Disease Du Jour (July 8)

Today’s disease photo comes courtesy of Dr. Dale Pollet. This is foamy canker (or alcoholic flux), a disease that occurs on a number of tree species, but is most commonly seen on elm, oak, sweet gum and Victorian box. The white frothy, foam that is characteristic of this disease has a slightly alcoholic or fermentative odor and occurs only briefly during warm weather. The disease is presumably caused by bacteria or yeasts that invade cracks, holes or other injuries to the bark of trees where they grow. In some cases, the cambium beneath will be decayed as well. The only suggested treatment for this is to remove the bark from the affected area to expose it to the air and allow it to heal normally. In severe cases, the tree needs to be removed.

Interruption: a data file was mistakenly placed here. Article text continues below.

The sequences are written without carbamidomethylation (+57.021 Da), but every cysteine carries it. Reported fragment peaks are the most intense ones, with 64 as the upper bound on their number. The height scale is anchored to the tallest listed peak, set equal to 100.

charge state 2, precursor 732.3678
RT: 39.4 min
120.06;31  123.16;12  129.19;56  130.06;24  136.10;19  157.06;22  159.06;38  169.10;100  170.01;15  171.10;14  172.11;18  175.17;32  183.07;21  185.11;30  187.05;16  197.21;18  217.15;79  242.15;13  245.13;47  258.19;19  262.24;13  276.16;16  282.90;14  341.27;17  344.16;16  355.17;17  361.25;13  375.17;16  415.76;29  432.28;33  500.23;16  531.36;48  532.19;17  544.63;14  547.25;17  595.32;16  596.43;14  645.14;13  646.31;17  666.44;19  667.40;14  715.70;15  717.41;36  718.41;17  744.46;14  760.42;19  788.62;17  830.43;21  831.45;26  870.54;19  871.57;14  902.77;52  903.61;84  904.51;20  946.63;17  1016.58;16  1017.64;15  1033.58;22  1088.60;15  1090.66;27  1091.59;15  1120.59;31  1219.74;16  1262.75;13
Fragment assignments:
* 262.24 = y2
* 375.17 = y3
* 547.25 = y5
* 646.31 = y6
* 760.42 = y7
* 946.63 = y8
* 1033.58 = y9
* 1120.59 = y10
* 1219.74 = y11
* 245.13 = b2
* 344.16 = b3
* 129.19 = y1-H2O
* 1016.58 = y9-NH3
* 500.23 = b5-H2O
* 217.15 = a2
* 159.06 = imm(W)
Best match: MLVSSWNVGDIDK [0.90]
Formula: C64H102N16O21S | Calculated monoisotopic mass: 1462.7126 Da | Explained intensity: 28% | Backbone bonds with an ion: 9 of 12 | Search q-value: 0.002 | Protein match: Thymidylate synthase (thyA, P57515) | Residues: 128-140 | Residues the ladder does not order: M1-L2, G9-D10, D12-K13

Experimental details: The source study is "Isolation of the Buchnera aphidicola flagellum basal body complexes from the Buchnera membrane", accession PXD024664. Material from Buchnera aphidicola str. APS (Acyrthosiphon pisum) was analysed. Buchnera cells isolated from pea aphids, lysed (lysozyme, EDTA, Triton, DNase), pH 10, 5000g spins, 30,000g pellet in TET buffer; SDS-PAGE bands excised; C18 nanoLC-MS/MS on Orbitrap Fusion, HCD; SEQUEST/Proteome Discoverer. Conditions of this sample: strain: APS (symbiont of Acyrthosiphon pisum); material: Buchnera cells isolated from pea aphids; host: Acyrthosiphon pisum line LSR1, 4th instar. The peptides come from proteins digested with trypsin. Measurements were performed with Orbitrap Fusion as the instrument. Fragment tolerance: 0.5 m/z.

White frothy exudate characteristic of foamy canker.


About Don Ferrin

I am an associate professor and extension specialist in the Department of Plant Patholgy & Crop Physiology with the LSU AgCenter in Baton Rouge. I have statewide responsibility for issues and educational programs related to diseases of all horticultural crops in Louisiana.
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1 Response to Disease Du Jour (July 8)

  1. Robert Turley says:

    A spray mix of 1 part Chlorox and 2 parts water, sprayed on and in the flux and foam areas thoroughly will clean up the bacteria and yeast infections so the bark can began to heal over the wound.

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